The trial data involved 2,268 children ages 5 to 11 years, and these children were given a series of two 10-microgram doses of the vaccine, 21 days apart. The dosage is just a third of the 30-microgram doses given to people ages 12 and above.

One month after their second dose, researchers measured the children’s levels of antibodies able to neutralize SARS-CoV-2 virus in a lab experiment. The geometric mean titer of antibody in the 5 to 11 year olds was 1,197.6 (95 percent confidence interval of 1,106.1 to 1,296.6), which is comparable to the geometric mean titer of 1,146.5 seen in people ages 16 to 25.

Pfizer described the vaccine as being well tolerated in children, with side effects generally comparable to what’s seen in people ages 16 to 25. But the company did not provide further data on the side effects.

It also did not provide any further data on vaccine efficacy, though experts expect that comparable neutralizing antibody levels will provide comparable levels of protection against infection, hospitalization, and death.

In an announcement this morning, Pfizer said it plans to submit the data to the US Food and Drug Administration, European Medicines Agency, and other regulators as soon as possible and “before the start of the winter season.” William Gruber, Pfizer’s senior vice president of vaccine clinical research and development, told Stat news that the company aims to submit the data for emergency use authorization to the FDA by the end of this month.

Once data is submitted to the FDA, it will take regulators several weeks to review the data and make a decision. That places the earliest estimates for vaccine authorization and availability for the 5-to-11 group at the end of October.

That timeline is largely in line with what Pfizer and US officials have said before. The company has also estimated that it will be ready to submit vaccine data for even younger children—ages 6 months to 5 years—about a month later, in the early November timeframe. If all goes well, that could put vaccine availability for that youngest group around the start of December.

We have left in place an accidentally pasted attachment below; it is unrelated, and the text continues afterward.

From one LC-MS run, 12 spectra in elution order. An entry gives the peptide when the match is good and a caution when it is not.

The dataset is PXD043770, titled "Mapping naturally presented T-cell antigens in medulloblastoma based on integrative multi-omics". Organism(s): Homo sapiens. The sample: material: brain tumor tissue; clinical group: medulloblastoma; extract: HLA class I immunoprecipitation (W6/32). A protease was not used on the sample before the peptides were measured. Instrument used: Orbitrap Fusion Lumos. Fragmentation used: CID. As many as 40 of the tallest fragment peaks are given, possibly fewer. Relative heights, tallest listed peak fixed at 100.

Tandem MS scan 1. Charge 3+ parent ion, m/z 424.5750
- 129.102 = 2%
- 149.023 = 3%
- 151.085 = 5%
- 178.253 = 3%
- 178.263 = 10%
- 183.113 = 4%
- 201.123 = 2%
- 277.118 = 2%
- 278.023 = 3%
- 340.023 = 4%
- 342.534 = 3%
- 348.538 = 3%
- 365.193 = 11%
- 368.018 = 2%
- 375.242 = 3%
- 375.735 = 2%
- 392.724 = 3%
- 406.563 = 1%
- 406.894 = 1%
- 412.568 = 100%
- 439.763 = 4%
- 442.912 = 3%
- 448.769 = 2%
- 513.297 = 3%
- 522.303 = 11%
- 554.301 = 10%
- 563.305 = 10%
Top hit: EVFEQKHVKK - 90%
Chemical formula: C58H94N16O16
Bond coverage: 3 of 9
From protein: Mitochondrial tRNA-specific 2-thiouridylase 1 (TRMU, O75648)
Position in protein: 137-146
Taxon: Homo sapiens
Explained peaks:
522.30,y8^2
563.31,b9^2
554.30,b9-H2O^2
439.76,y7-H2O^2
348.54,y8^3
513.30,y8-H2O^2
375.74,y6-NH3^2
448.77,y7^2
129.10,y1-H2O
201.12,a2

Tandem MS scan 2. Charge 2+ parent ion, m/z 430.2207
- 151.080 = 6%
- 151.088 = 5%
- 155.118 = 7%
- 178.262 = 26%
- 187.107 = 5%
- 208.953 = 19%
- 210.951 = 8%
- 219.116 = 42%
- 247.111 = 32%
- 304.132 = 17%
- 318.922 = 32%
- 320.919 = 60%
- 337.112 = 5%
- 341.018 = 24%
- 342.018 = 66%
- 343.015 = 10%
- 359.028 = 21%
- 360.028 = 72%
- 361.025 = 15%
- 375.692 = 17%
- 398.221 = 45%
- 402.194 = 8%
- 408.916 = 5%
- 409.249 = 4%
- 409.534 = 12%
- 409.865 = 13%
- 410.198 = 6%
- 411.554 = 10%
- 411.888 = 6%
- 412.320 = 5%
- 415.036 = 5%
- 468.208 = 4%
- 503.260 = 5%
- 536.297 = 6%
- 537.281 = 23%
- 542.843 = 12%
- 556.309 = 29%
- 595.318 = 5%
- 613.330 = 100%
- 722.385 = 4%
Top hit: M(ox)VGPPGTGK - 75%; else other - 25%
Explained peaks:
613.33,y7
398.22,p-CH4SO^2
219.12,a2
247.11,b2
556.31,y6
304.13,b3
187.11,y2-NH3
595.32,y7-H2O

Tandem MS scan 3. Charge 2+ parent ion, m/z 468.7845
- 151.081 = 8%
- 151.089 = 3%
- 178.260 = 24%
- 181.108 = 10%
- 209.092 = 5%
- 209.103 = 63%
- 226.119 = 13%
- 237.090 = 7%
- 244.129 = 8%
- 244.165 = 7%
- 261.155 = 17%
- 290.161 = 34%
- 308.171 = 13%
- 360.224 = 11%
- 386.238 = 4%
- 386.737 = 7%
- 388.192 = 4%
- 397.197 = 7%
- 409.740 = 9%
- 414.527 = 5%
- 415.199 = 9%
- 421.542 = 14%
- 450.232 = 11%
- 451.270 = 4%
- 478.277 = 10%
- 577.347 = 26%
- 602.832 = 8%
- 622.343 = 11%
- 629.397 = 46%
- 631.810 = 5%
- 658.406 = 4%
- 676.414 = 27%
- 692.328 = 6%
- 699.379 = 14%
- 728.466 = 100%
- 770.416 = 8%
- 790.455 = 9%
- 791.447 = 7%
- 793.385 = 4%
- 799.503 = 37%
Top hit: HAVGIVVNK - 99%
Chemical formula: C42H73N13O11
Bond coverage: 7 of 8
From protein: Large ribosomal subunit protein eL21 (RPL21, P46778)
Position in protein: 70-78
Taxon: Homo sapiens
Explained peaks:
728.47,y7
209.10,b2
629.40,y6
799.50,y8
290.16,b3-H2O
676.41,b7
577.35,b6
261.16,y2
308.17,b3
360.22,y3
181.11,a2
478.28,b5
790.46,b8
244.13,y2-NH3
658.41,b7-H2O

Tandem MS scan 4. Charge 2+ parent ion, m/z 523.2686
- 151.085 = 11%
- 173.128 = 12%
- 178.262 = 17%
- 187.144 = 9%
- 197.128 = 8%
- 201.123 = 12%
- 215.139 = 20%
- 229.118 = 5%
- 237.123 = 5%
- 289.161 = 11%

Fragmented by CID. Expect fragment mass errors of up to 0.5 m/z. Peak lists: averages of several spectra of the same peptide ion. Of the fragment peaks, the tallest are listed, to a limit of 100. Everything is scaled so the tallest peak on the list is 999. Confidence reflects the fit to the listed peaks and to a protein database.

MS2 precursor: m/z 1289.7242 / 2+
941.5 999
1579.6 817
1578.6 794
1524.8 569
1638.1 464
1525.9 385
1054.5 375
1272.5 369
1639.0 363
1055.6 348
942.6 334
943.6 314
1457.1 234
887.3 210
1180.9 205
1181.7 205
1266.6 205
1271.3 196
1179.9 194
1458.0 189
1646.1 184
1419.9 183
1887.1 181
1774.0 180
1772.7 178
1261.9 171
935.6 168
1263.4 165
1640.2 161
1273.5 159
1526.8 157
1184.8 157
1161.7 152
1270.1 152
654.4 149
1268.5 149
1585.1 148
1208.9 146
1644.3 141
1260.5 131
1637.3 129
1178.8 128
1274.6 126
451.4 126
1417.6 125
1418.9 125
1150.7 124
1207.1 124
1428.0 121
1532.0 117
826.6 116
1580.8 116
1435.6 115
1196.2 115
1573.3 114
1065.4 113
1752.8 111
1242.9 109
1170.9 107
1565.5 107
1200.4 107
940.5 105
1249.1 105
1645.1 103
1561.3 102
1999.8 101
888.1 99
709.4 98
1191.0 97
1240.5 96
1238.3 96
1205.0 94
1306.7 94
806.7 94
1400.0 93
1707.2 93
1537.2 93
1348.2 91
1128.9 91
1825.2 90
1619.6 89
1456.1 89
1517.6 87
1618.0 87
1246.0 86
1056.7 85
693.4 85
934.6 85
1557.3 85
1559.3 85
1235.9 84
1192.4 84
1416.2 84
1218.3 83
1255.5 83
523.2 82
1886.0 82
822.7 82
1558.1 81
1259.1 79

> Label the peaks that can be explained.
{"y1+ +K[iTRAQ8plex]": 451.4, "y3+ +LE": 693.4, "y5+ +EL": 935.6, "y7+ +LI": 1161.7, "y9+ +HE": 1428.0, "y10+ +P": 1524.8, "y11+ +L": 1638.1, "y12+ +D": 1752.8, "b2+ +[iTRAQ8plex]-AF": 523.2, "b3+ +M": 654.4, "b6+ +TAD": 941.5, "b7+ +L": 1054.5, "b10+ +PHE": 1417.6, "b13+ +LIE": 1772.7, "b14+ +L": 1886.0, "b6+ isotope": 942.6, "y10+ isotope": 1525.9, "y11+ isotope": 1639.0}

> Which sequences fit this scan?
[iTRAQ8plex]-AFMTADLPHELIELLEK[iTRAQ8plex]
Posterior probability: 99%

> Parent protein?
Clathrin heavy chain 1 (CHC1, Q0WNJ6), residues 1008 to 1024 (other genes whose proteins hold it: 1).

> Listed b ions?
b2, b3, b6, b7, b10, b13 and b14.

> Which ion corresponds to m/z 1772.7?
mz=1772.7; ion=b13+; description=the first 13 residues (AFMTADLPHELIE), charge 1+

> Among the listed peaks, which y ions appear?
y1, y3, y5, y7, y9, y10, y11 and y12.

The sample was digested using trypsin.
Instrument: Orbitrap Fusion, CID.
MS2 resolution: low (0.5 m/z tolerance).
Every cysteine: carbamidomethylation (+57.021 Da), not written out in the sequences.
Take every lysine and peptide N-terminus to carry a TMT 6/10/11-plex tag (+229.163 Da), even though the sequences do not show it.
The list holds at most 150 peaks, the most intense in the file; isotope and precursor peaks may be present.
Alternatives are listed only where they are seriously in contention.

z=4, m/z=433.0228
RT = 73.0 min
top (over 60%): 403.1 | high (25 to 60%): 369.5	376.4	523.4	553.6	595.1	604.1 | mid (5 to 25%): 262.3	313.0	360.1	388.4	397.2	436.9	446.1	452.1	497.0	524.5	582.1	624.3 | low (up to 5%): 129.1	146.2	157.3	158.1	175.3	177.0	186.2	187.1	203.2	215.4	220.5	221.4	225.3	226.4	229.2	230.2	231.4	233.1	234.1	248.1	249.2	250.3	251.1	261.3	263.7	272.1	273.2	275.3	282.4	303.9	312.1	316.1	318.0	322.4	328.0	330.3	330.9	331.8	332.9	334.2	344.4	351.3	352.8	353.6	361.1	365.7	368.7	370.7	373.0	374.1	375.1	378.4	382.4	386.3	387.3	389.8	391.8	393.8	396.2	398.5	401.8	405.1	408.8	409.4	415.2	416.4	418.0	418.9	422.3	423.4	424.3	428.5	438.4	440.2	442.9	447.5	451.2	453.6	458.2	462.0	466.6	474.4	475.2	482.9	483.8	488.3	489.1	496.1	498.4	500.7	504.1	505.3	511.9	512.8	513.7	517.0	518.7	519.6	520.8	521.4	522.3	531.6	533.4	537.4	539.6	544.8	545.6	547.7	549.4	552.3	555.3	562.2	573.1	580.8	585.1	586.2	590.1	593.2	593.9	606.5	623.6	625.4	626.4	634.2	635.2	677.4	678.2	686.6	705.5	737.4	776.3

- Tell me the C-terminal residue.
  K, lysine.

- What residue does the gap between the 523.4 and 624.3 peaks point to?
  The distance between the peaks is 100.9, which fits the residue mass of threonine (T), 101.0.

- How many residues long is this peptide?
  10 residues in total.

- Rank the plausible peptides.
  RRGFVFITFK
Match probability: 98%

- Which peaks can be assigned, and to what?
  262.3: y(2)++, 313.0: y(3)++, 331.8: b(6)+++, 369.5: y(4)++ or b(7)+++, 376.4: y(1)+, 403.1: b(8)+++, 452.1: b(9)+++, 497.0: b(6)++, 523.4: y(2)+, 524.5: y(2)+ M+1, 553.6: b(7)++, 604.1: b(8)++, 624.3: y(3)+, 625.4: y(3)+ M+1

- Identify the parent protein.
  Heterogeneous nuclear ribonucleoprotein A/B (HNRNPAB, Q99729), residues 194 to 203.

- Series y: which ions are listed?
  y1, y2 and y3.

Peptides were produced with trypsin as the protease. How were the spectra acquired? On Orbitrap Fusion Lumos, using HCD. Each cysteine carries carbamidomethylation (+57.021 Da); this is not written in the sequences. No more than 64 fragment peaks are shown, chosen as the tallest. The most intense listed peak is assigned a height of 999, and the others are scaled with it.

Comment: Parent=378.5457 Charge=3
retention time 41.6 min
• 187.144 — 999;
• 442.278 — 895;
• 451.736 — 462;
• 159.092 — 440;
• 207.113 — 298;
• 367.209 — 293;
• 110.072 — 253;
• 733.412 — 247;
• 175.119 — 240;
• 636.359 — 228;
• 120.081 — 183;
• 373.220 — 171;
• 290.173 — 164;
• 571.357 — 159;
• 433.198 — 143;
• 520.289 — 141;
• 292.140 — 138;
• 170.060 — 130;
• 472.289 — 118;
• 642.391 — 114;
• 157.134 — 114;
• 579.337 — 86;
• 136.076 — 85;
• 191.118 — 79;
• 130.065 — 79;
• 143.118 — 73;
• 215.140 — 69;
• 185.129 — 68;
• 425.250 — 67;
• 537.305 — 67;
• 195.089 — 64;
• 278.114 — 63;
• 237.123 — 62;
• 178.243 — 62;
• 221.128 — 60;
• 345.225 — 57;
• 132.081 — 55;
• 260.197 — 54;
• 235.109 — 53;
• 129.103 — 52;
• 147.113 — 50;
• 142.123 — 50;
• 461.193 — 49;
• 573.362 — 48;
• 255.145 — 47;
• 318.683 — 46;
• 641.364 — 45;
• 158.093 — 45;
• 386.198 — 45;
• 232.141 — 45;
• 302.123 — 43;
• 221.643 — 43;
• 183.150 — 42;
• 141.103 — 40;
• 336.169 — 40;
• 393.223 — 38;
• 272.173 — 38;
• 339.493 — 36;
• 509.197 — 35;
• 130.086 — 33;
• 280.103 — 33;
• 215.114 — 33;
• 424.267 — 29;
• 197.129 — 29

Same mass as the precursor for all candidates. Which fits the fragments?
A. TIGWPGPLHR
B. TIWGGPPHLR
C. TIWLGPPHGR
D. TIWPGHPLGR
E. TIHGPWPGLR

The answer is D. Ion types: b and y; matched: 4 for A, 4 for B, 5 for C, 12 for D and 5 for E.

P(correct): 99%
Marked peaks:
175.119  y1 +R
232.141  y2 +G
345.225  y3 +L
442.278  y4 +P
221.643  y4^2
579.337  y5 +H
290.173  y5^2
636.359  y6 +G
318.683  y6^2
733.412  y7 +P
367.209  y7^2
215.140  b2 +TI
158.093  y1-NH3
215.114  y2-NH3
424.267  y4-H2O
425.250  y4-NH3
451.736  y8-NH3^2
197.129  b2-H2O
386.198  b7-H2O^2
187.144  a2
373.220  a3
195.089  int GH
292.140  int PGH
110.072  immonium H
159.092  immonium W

“Since July, pediatric cases of COVID-19 have risen by about 240 percent in the US—underscoring the public health need for vaccination,” Pfizer CEO Albert Bourla said in a statement. “These trial results provide a strong foundation for seeking authorization of our vaccine for children 5 to 11 years old, and we plan to submit them to the FDA and other regulators with urgency.”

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After Inspiration4, SpaceX sees high demand for free-flyer missions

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Enlarge / Dr. Sian Proctor seems to have enjoyed three days in orbit.

SpaceX

Four amateur astronauts returned from a three-day private spaceflight this weekend overflowing with enthusiasm about the experience. “Best ride of my life,” said Dr. Sian Proctor, shortly after emerging from the Crew Dragon capsule.

Future customers for such a free-flying orbital experience, however, weren’t waiting for the initial reviews to express their interest in going to space. Even before the Crew Dragon spacecraft splashed down on Saturday night the Inspiration4 mission had already ignited a firestorm of interest.